Do This BEFORE your Hire! Part 2
By Talmar Anderson
We are in the middle of a 3 part series addressing some of the actions you can take BEFORE you even place your first employment ad to give yourself a chance at success in your hiring process! While finding, hiring, and training your new hires for your own business can be challenging for most employers, I am excited to be focusing on this short series for small business owners discussing what can be done BEFORE you even place that employment ad to get the most out of your new hires. The first step started with a great way to ensure you can keep the new employee busy while rolling them into your organization. Check it out HERE if you missed it. Now we are going to address pieces that can wreck-havoc on the organization as a whole if not carefully considered BEFORE hiring. Let’s talk about a plan for the oversight, daily communication and work environment…in other words “who is the boss” and “where they park themselves”.
Getting help can keep a business owner so focused on the candidate and whether they are really qualified or if they will be a good fit culturally, that they can forget to think about HOW the new role will fit into the current business’ day to day operations.
- Is there physical space for them?
- Will a new hire be happy sitting next to the door of the bathroom?
- If you work out of your home, will you have them work from your house? How will that work with your family? Is the new candidate allergic to cats?
- Do you have space in your office for a new table set up for once a week face to face meetings?
- Do you have the equipment or access to tools they employee needs to perform the job (if there a phone jack if answering lines? Can calls easily be forward to a company phone? Will they need a desktop or a laptop?
Physically consider how a new employee will be accessing and performing the job. This allows you to carefully advertise for and screen a candidate that will have success in the environment you are planning. Are they a loud talker? You may have difficulty if they are supposed to share space while working the phones for your events.
Where they will perform all of their work must be carefully consider to provide the correct environment and tools for each employee to have success. Once this is defined, reverse engineer it. Consider what traits someone working successfully in that particular type of work environment would possess. Those traits are now a requirement for employment in this role.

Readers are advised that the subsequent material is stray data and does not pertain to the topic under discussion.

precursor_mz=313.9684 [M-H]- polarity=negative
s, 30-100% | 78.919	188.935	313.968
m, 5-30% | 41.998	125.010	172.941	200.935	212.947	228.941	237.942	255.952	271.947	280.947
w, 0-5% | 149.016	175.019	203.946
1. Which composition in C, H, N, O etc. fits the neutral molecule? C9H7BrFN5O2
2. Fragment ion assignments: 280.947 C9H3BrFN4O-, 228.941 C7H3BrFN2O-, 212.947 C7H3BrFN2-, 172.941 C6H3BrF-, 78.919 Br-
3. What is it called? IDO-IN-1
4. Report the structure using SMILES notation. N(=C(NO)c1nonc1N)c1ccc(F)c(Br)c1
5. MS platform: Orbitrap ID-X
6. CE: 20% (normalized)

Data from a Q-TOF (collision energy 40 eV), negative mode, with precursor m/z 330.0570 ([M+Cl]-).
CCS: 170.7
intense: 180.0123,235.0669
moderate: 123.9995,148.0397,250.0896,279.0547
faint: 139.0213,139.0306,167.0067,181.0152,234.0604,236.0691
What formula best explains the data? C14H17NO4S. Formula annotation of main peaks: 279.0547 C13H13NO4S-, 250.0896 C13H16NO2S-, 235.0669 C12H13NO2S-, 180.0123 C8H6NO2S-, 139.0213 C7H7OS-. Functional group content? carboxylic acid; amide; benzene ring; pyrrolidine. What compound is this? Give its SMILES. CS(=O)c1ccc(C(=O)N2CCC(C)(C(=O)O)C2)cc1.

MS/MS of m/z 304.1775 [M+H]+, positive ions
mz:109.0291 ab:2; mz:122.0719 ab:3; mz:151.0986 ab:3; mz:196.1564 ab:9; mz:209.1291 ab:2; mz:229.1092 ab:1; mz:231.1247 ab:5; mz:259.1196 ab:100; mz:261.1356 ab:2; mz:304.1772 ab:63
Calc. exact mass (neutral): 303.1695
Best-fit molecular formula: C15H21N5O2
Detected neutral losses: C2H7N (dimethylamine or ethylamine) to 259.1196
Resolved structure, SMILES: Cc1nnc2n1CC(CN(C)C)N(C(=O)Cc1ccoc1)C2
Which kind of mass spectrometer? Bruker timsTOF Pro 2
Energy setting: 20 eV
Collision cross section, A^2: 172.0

Next consider who the new employee will report to and how. Not just training. Training is a finite time. On a regular basis,
- Who will answer this position’s questions?
- How regularly will they be able to access their supervisor? Does that support your business and clients?
- How frequently will the supervisor meet one on one? How often will they meet face to face?
- What is the course of action if the new employee feels they cannot get what they need from the supervisor?
- Have you considered if the new supervisor has ever managed employees? Do you need to offer them training and support?
Develop a path for communication – both for an employee to be advised and evaluated but also a resource or starting point for clarification and answers. The expectation of consistent meetings needs to be calendared and planned on before you hire whether they are being performed by the business owner or another staff member in the company. Management time will be required.
Small businesses lose good hires if they play this part “by the seat of their pants”. Employees want to feel like they are entering a company with a clear role and contributing to a structured organization even if that organization is a company of one right now. If their first mandate is to “figure out” how they can get the job done, you are very likely to be back in the hiring process in the next 3-6 months. It is not enough to know what you want them to accomplish. You must provide a space, communication process and support system to allow them to successfully contribute to your company’s growth!
Now GO! Grow!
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